For the first time, the Connecticut General Assembly is seriously considering regulating the recreational use of marijuana.
The plan Tuesday was to bring the bill up for debate, but then not hold a vote.
The Speaker of the Connecticut House, Rep. Joe Aresimowicz conceded that the bill was about 12 votes short of passage.
“I think it’s important to have the debate if it’s going to be considered at all through the budgetary process," Aresimowicz said.
The bill would place limits on how many plants could be owned by an individual or a family, create a licensing structure for dispensaries, and set taxing guidelines for all cannabis products.
Republican Rep. Melissa Ziobron has been one of the most vocal supporters of the legislation since the start of the session.
“That’s the libertarian streak in me," Ziobron said during an interview. "I believe strongly that people have a right to their personal freedoms but I think it’s the eventuality of this topic when you look at all of the New England states now.”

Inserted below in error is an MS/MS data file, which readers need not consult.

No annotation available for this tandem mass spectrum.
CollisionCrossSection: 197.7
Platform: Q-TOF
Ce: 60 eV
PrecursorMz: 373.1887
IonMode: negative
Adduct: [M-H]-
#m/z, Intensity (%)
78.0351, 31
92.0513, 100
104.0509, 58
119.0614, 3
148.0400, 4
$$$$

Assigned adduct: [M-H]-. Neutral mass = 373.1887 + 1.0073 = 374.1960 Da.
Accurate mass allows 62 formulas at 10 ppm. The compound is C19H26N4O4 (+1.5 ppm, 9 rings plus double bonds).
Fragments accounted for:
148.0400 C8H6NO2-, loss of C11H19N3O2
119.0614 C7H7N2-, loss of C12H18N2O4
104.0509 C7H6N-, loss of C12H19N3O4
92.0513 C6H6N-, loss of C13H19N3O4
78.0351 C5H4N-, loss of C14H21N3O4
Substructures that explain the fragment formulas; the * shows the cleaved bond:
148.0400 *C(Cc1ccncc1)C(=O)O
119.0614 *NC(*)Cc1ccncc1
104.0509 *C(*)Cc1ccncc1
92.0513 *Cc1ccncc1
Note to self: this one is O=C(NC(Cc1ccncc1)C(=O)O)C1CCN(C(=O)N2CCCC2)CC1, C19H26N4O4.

The consensus among supporters is that they feel that if Connecticut doesn't act soon on the legalization of the recreational use of marijuana, then the state could miss out and be behind other states in the region. Maine and Massachusetts are a year away from coming online with their programs, and Vermont could be next in line.
“I think there is this general feeling that this is going to happen," said Rep. Josh Elliott. "We are going to legalize recreational marijuana and the question is this: do we want to this year, next year, or five years from now, and every year that we delay, we’re getting less revenue into the state.”
Governor Dan Malloy has not supported the issue from the start but wouldn't say he'd veto a budget that included projections of $50 million to $100 million in revenues.
“I’m not saying never but it’s not something I’ve advocated and it’s not part of my policy plans," he said.
Opponents to the marijuana legislation, which includes both Democrats and Republicans, are worried about the social consequences of such a bill, and add that passing it just to raise money, isn't a good reason.
“While it may have had lukewarm support, a lot of members have backed off and don’t support the concept," Rep. Vincent Candelora said.
Wednesday is the last day of the legislative session, but the legislation could end up in what's known as the legislation to implement the state budget later in June.